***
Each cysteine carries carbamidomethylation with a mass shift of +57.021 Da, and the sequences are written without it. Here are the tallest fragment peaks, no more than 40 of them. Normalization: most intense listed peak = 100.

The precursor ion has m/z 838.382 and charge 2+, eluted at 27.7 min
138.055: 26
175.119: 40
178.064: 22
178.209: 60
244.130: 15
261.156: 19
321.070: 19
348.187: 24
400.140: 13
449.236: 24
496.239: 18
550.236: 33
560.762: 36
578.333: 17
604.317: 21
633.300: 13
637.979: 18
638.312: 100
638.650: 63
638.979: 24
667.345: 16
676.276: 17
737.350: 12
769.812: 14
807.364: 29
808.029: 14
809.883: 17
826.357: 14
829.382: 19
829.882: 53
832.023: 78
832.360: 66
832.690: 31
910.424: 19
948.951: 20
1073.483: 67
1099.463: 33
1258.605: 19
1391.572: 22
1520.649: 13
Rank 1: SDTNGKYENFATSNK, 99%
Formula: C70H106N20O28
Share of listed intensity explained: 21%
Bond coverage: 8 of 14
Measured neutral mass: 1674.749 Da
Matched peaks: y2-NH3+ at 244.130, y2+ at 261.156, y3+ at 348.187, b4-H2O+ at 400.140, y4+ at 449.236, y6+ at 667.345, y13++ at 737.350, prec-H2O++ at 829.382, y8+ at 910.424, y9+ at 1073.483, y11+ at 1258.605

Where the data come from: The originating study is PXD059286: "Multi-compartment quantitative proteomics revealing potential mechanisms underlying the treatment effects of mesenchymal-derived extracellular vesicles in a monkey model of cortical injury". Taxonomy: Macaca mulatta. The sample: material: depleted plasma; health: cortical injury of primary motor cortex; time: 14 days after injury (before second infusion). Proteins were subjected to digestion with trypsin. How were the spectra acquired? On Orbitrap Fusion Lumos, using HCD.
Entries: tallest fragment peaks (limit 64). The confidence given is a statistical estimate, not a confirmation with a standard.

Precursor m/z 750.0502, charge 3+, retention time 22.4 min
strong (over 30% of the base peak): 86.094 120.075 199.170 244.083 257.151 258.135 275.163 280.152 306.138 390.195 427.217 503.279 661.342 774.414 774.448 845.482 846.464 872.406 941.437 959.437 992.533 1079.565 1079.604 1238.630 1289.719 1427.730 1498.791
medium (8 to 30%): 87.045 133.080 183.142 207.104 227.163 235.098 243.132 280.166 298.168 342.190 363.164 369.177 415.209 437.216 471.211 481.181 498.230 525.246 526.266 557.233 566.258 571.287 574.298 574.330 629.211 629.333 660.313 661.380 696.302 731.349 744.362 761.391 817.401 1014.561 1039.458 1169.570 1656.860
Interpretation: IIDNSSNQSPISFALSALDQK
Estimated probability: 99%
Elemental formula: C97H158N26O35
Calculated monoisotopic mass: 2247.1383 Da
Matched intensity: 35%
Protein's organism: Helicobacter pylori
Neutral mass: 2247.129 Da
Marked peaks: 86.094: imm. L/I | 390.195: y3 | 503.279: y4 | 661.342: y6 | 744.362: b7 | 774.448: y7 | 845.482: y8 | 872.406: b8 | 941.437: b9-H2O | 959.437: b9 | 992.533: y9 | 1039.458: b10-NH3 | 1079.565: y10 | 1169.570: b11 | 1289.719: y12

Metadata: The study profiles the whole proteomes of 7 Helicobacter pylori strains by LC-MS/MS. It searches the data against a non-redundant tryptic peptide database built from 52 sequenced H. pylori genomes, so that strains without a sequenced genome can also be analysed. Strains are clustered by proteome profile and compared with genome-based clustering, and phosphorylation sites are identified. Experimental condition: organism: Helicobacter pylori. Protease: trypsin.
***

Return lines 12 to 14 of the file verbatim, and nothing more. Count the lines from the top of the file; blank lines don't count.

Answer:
449.236: 24
496.239: 18
550.236: 33